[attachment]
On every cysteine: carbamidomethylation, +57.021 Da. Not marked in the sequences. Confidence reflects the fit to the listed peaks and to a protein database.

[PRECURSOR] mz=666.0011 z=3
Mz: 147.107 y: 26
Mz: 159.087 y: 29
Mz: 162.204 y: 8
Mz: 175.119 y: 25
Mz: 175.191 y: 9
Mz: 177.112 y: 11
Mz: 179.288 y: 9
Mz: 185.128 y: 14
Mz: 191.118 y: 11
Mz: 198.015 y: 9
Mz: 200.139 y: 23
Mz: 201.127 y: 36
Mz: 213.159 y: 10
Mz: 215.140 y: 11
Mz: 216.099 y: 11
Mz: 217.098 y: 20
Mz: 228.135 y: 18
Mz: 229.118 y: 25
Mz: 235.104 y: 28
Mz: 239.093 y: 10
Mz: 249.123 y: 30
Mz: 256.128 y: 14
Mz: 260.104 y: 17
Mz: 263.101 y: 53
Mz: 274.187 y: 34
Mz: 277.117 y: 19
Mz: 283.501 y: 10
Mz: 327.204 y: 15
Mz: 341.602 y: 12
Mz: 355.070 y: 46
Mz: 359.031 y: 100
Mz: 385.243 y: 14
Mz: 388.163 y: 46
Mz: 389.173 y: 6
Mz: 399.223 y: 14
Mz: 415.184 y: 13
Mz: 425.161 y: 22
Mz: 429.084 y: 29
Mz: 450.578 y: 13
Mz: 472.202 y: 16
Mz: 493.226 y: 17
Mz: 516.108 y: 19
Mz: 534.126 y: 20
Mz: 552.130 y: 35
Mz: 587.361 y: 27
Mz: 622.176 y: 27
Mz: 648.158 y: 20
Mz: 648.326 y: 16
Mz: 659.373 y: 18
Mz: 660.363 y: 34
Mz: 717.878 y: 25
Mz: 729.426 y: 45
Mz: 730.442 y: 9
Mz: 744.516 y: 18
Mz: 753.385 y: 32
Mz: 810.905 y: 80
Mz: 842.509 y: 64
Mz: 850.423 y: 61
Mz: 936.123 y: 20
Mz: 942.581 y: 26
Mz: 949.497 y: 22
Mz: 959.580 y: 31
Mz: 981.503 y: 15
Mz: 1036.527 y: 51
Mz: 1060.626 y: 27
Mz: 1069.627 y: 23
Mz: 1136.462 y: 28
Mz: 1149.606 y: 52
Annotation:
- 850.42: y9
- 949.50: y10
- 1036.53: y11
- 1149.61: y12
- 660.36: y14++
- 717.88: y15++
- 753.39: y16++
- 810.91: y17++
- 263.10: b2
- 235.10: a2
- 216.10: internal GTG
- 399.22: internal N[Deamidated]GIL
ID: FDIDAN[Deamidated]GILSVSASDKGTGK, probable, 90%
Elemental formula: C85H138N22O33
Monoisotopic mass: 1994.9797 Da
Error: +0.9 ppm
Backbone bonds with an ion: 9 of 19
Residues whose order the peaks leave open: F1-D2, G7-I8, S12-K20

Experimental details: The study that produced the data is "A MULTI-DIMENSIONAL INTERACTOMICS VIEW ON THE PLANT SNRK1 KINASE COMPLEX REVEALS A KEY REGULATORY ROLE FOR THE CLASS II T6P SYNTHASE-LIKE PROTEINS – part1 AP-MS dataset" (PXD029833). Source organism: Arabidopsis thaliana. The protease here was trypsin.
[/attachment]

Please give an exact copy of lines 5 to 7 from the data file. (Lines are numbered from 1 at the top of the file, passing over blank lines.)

Mz: 162.204 y: 8
Mz: 175.119 y: 25
Mz: 175.191 y: 9